Having thoroughly enjoyed the 2nd RSC-SCI Symposium on Kinase Inhibitor Design two years ago, I was excited about attending this year’s conference at AstraZeneca. My PhD project explores how point mutations confer drug resistance in BCR-Abl and the talks given at the Protein Kinase symposiums are always very relevant to my research.
The quality of the presentations over the two days was exceptional and I really enjoyed talking to other researchers during the poster session and discussing their work. Similarly it was fantastic to get some feedback on my poster and see peoples interest in my project.
I learnt so much over the two days it would be impossible to list, but the talks I enjoyed the most would have to be 'Design, synthesis and evaluation of VX-322, a novel FLT-3 inhibitor for the treatment of AML' by Robert Davies of Vertex and 'Solution conformations of and dynamics of ABL kinase-inhibitor complexes determined by NMR' by Wolfgang Jahnke of Novartis. The first fascinated me as although I’ve studied Chronic Myelogenous Leukaemia (CML) I have not looked at how AML is caused. The talk by Wolfgang Jahnke was excellent as not only did he demonstrate a very elegant use of NMR but also described in detail how the myristoyl group in Abl is responsible for autoinhibition, something I’ve been looking at very recently.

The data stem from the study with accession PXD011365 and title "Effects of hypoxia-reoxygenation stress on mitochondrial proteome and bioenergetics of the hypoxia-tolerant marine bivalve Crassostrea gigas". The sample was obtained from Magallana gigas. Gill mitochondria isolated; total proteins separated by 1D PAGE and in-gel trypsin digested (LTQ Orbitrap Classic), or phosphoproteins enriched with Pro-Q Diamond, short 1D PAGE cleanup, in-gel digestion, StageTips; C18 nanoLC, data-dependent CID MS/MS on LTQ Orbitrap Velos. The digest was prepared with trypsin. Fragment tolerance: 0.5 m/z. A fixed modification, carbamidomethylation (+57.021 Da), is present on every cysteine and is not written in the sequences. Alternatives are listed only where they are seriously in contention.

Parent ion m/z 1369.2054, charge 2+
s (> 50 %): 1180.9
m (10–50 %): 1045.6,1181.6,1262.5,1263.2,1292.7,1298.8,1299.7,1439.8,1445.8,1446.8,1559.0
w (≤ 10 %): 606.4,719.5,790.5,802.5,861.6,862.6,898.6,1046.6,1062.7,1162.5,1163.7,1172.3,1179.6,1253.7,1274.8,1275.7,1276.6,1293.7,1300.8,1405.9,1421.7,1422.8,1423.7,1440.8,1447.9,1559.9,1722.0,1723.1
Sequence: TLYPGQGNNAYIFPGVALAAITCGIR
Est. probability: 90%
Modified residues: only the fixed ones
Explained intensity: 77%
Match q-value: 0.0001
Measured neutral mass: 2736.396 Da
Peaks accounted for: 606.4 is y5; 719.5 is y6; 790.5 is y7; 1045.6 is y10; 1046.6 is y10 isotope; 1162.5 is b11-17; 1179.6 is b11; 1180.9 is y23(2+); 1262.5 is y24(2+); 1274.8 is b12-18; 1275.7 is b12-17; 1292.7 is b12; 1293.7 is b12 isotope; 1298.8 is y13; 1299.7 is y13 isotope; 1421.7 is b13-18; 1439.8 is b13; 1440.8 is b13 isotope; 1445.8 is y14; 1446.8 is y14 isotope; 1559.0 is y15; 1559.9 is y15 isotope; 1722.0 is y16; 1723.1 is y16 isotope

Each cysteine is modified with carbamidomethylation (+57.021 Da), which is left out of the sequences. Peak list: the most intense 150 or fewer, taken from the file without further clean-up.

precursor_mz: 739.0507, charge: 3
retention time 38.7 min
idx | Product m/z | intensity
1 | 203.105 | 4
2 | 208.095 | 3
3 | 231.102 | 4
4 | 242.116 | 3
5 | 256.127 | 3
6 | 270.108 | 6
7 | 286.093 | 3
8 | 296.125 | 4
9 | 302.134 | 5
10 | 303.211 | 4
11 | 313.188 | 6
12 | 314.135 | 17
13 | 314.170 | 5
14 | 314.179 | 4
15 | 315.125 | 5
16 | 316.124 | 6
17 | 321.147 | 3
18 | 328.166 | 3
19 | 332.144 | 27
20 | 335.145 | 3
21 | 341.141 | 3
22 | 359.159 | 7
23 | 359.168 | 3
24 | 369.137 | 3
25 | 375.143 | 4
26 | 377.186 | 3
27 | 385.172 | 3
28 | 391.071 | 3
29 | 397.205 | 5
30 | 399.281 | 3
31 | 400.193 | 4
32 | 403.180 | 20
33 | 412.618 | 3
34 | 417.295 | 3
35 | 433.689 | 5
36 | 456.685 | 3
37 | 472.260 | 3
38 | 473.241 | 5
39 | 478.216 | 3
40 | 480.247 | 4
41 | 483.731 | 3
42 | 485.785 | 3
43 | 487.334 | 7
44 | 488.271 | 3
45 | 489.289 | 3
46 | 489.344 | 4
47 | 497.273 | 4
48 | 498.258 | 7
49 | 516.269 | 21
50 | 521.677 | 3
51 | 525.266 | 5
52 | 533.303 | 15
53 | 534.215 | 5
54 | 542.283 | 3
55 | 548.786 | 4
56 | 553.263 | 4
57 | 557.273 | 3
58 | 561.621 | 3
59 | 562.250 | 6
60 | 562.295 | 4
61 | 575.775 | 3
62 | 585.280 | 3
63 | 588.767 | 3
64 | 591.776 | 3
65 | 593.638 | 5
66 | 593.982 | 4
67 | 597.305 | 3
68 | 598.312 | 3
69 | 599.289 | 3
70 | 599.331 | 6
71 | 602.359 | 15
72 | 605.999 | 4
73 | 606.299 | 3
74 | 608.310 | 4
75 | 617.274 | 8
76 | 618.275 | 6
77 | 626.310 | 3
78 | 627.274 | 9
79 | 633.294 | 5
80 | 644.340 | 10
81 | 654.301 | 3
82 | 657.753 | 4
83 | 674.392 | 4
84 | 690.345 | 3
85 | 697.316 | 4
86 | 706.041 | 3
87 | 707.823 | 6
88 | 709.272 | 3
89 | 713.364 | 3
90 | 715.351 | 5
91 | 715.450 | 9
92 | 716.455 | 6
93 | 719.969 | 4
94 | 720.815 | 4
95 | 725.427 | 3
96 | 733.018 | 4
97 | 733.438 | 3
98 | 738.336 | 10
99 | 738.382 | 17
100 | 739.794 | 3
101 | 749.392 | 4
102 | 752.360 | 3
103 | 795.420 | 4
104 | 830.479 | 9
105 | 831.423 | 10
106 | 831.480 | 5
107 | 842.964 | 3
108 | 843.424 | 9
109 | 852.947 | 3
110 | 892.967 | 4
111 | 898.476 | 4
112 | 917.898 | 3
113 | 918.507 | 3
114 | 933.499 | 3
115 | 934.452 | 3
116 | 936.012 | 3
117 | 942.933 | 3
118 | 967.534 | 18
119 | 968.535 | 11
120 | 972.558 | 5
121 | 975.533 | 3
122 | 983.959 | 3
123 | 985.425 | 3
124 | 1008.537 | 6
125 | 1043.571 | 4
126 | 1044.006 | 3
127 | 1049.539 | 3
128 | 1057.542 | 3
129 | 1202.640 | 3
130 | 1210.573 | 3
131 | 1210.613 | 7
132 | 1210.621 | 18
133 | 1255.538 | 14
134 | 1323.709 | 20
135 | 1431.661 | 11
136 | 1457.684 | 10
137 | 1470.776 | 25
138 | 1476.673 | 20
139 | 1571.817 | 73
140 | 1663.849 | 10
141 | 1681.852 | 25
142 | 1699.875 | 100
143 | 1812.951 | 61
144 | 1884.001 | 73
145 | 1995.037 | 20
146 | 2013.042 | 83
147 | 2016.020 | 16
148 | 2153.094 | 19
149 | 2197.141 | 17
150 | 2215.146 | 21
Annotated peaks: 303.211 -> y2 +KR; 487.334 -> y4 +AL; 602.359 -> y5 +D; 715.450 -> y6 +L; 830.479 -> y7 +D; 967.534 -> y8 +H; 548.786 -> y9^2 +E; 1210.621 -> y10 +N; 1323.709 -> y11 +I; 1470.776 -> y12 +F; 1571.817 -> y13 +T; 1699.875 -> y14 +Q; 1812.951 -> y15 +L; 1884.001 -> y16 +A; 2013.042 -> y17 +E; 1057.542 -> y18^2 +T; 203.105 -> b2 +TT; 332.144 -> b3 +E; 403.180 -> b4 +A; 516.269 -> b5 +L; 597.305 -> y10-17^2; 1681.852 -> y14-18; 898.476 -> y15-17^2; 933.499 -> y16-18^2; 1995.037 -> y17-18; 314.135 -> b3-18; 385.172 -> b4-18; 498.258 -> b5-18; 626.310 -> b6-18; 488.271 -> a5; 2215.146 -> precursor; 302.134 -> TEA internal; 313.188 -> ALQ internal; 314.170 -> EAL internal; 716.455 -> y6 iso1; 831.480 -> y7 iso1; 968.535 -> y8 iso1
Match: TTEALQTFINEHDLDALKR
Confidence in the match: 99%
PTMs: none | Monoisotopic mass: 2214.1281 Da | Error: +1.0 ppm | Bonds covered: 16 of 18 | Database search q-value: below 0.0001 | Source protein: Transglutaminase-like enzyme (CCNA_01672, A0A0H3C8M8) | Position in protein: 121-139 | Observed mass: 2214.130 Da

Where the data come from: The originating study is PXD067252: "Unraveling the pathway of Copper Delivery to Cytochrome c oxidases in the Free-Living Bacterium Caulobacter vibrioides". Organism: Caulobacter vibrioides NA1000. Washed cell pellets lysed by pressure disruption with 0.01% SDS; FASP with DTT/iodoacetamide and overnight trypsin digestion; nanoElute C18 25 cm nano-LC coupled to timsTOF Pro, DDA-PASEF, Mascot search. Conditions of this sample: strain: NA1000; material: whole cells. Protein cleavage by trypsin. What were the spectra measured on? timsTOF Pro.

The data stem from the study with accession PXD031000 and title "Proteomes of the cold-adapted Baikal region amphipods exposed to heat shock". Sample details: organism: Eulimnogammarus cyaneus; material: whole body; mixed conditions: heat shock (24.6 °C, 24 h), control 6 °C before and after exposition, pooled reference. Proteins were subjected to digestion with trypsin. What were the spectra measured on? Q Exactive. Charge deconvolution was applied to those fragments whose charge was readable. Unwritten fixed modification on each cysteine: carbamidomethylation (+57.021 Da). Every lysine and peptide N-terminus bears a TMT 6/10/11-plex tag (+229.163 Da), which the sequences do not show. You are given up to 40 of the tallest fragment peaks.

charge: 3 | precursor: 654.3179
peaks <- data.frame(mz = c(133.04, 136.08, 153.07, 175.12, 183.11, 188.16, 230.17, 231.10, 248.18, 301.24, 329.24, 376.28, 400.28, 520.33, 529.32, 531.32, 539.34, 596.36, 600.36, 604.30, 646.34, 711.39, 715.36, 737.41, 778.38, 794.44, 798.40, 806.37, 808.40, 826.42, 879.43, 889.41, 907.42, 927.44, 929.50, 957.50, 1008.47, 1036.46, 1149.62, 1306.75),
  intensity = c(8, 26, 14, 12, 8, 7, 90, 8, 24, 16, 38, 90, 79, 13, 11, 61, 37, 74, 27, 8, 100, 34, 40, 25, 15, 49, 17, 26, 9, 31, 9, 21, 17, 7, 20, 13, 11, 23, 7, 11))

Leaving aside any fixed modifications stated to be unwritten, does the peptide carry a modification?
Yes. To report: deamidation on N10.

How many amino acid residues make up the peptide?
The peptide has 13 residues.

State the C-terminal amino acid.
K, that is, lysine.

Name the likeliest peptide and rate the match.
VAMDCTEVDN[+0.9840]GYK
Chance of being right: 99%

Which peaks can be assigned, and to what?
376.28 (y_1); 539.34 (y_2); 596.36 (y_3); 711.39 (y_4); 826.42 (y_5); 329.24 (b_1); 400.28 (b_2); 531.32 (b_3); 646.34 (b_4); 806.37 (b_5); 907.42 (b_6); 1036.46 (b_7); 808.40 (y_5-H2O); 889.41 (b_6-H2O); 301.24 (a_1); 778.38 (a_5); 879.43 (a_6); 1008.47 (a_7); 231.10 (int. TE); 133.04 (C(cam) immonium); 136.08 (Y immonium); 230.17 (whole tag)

I was pleased that the talks were not limited to cancer therapeutics but included the use of kinase inhibitors for other diseases such as diabetes, as it easy to forget that kinases are relevant in various medical problems and not just oncology.
I’d like to thank SCI for giving me the opportunity to attend Protein Kinase 2009 and look forward to the next symposium.
University of Southampton